September 2019

September 2019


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Editorial Board

Content stream editors

Translational science
Gary Kelloff US National Institutes of Health
David Parkinson ESSA Pharma, Inc.

regulatory science
Yoshiaki Uyama Pharmaceuticals and Medical Devices Agency (PMDA)
Adora Ndu BioMarin Pharmaceutical, Inc.

Patient engagement
Deborah Collyar Patient Advocates In Research (PAIR)
Lode Dewulf Servier

Marianne Hamilton Lopez Duke Margolis Center for Health Policy

Editorial Staff

Alberto Grignolo, Editor-in-Chief Parexel International

Ranjini Prithviraj, Global Associate Director, Content Collaboration DIA Publications

Sandra Blumenrath, Science Writer DIA Publications

Chris M. Slawecki, Senior Digital Copyeditor DIA Publications

Regional Editors

David Mukanga Bill and Melinda Gates Foundation

Silke Vogel Duke-National University of Singapore Medical School

Richard Day University of New South Wales, Medicine, St. Vincent’s Hospital

Judith Glennie JL Glennie Consulting, Inc.
Megan Bettle Health Canada

Ling Su Shenyang Pharmaceutical University, Lilly Asia Ventures

Thomas Kühler Sanofi R&D

J. Vijay Venkatraman Oviya MedSafe

Kazuhiro Kanmuri Inter-Professional, Inc.

Inas Chehimi Novartis

Ebony Dashiell-Aje FDA

Young Professionals Editor

Kaley Weintraub Medical Affairs, Daiichi Sankyo

DIA Membership

Bringing together stakeholders for the betterment of global health care.

FDA’s Sentinel System:

Strategies for Expansion and Transformation

Gerald Dal Pan
Director, Office of Surveillance and Epidemiology, FDA
Robert Ball
Deputy Director, Office of Surveillance and Epidemiology, FDA

he FDA Sentinel System started as a congressional mandate in the FDA Amendments Act of 2007 and has given rise to one of the world’s premier evidence generation platforms. From 2000 to 2019, the distributed database has collected information on more than 300 million patients, including 70 million members who are accruing new data, and beneficiaries of both federal and private insurance. The Sentinel System operates on a distributed database design that enables Sentinel to be one of the largest multi-site, privacy-preserving, medical product safety surveillance systems with highly-curated data in the world. None of this would have been possible without the enormous and essential contributions of our partners to the success of the Sentinel System. Their sharing of data and scientific expertise allowed FDA to fulfill its important public health mission.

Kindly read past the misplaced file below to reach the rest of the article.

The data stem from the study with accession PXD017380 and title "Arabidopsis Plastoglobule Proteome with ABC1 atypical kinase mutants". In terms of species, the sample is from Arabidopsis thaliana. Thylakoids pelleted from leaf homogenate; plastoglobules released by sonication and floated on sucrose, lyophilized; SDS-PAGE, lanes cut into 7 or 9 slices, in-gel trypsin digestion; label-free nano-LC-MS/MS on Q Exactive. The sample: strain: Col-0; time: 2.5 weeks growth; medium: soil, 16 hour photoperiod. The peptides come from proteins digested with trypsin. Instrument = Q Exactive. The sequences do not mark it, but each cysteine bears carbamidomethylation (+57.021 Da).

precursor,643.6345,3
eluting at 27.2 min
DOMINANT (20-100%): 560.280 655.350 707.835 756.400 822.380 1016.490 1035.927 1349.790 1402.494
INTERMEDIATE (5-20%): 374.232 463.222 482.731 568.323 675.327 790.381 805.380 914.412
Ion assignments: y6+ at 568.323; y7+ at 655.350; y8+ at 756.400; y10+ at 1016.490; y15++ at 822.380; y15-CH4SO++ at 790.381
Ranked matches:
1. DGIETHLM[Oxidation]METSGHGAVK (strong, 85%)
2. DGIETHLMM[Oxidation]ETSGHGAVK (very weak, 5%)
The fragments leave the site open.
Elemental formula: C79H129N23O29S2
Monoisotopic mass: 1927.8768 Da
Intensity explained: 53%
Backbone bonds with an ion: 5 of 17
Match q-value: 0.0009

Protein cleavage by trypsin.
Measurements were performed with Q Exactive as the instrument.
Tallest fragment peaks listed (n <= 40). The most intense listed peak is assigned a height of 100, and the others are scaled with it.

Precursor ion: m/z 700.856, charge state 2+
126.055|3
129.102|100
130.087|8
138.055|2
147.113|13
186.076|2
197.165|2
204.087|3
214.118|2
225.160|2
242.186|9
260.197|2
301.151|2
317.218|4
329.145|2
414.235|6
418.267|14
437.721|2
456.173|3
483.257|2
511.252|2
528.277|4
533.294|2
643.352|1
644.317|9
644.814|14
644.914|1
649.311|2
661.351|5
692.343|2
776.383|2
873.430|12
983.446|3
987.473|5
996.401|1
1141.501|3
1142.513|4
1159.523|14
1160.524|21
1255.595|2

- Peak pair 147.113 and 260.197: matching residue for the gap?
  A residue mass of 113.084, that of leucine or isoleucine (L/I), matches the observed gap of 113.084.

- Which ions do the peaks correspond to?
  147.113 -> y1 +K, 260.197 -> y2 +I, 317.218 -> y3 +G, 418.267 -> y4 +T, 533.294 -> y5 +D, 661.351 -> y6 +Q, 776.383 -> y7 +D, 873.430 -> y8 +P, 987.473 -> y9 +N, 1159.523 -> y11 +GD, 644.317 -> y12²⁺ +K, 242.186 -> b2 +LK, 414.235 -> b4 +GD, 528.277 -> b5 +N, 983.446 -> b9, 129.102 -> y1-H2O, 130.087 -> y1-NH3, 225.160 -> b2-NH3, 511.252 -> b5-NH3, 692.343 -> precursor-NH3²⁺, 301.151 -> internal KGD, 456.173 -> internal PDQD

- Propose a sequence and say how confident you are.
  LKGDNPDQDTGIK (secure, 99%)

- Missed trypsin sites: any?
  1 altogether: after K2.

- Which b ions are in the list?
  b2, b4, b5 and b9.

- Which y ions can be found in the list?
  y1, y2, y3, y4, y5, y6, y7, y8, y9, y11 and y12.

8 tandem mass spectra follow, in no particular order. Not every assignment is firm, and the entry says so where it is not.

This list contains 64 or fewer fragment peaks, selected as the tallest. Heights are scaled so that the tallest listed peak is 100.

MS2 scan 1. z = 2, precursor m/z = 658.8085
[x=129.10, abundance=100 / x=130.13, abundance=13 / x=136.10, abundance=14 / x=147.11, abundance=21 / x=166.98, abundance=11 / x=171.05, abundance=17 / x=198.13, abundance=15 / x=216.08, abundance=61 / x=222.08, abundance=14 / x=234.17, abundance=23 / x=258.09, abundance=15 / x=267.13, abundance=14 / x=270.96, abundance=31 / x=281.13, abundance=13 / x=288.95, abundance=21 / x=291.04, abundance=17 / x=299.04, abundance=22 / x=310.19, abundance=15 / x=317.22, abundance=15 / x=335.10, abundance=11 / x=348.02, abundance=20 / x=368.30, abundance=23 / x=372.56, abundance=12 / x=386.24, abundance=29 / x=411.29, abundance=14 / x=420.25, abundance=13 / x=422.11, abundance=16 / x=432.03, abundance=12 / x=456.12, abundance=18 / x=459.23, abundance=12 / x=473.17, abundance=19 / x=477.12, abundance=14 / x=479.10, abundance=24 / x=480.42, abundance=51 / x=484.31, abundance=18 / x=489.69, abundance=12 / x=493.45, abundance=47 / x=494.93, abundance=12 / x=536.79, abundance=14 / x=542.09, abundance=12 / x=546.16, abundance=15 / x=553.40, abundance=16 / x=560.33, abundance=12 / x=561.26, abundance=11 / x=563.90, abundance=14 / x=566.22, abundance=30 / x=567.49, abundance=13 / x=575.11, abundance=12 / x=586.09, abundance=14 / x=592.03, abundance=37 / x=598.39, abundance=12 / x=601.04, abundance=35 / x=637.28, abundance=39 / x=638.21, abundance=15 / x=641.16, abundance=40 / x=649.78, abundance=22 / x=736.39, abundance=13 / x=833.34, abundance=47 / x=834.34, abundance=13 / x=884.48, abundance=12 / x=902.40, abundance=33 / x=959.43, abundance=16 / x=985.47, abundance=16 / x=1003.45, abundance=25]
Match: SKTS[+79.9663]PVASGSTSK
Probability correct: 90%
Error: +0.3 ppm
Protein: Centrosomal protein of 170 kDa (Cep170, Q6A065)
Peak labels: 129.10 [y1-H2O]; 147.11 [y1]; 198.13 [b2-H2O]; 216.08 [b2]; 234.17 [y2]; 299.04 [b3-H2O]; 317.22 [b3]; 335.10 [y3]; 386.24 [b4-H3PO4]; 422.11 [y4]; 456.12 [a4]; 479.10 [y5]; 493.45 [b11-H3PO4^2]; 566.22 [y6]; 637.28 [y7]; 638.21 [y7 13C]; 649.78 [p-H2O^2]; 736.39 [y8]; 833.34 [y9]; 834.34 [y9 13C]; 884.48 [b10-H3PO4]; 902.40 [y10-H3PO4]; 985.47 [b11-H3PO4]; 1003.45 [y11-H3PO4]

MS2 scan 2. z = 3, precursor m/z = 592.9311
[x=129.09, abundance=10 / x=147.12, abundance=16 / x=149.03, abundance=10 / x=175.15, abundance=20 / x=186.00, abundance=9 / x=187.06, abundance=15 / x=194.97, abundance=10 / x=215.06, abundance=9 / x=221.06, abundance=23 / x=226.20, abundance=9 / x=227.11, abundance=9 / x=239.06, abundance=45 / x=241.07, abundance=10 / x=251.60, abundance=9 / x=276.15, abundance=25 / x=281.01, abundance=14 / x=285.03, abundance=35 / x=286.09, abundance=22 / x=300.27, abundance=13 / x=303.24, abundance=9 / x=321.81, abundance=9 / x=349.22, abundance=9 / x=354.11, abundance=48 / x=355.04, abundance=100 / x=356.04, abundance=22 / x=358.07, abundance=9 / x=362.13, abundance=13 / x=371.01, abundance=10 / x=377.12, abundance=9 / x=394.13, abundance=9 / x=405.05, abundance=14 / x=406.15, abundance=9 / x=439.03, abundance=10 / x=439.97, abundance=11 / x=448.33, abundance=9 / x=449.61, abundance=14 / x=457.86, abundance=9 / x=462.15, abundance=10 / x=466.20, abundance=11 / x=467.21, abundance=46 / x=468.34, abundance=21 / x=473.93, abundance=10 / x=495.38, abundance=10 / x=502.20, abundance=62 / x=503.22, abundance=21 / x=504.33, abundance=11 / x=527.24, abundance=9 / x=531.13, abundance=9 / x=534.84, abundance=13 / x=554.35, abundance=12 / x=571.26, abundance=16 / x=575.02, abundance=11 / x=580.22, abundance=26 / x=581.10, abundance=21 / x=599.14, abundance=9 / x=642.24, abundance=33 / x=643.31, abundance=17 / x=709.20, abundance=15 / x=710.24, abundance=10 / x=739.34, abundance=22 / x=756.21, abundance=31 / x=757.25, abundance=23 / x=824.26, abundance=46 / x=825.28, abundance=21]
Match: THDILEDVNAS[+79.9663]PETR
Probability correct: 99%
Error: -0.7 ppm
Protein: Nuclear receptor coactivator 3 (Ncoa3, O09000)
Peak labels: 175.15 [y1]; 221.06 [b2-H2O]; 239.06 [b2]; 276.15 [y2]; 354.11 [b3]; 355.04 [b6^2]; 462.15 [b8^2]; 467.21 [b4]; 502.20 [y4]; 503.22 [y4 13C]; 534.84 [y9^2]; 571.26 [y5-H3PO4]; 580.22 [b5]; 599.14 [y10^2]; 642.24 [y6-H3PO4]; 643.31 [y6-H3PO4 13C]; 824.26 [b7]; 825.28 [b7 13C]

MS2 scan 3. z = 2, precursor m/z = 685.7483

Advancing the Use of Real World Evidence for Regulatory Decision-Making

Favorable-Risk Prostate Cancer in the Age of Precision Medicine

Active Surveillance and Drug Treatment Opportunities

William J. Catalona
Northwestern University Feinberg School of Medicine, Chicago
Matthew R. Cooperberg
University of California-San Francisco
Peter R. Carroll
University of California-San Francisco
John S. Witte
University of California-San Francisco
Scarlett L. Gomez
University of California-San Francisco
Denise M. Scholtens
Northwestern University Feinberg School of Medicine, Chicago
Franklin D. Gaylis
Genesis Healthcare Partners San Diego
Ronald C. Chen
University of North Carolina, Chapel Hill
Stacy Loeb
New York University School of Medicine and Manhattan VA

he heterogeneous nature of prostate cancer (PCa) poses treatment challenges. It is not currently possible to accurately identify patients harboring aggressive disease who may be compromised by delaying treatment. Thus, there is a need to develop more accurate evidence-based knowledge for distinguishing between aggressive and indolent PCa. The major challenge is the lack of accurate clinical, biochemical, pathological, and genomic indicators.


In the US, PCa is the most common visceral cancer in men, accounting for 20 percent of all new cancers, and the second leading cause of cancer death. The introduction of prostate-specific antigen (PSA)-based screening dramatically increased the detection of early aggressive PCa, leading to a more than 50 percent decrease in US PCa mortality rate. However, PSA screening also has increased the detection of non-life-threatening cancers that often do not require curative treatment and carry risks for urinary, bowel, and sexual complications. Also, delaying treatment in men with unrecognized aggressive disease may compromise curative outcomes.


The Cholangiocarcinoma Foundation: Accelerating Research to Find a Cure

Access to High-Cost Technologies in Asia Pacific

Consensus from the HTAi Asia Policy Forum

Rebecca Trowman
Health Technology Assessment International (HTAi)
Brendon Kearney
HTAi Asia Policy Forum
University of Adelaide
Linda Mundy
University of Adelaide

he HTAi Asia Policy Forum is a unique leadership meeting bringing together senior representatives from public and private sector organizations using and producing Health Technology Assessment (HTA) in the Asia Pacific region. In 2018, the Forum convened over 60 thought leaders from 12 countries, including 13 pharmaceutical and device manufacturers and representatives from the World Health Organization, to discuss how access to high-cost technologies could be improved in the region. There was a particular focus on the use of Managed Entry Schemes (MES) as a mechanism to improve access.

The group discussed and debated the issues for two days and developed the following consensus statement on the issues relevant to Asia:

  1. Defining “high-cost” is difficult and must be context- and country-specific.
  2. Definitions must consider health system diversity, culture, stage of UHC (UnitedHealthcare) development, as well as differences in regulatory approval pathways and legislation.

From RBM to RBx:

The Keys to Successful Adoption and Implementation

Patrick Hughes

The Foundation of RBx


he latest version of the Good Clinical Practice (GCP) quality standard insists that sponsors implement a risk-based approach to study execution, a methodology that is now widely referred to as “RBx.” This goes far beyond the previous guidance from ICH, FDA, and EMA, advocating the adoption of risk-based monitoring, to now addressing all areas of quality management, not just monitoring. The areas of the guidance which address the new risk-based quality management and CRO oversight requirements can be found in the following sections of ICH E6 R2: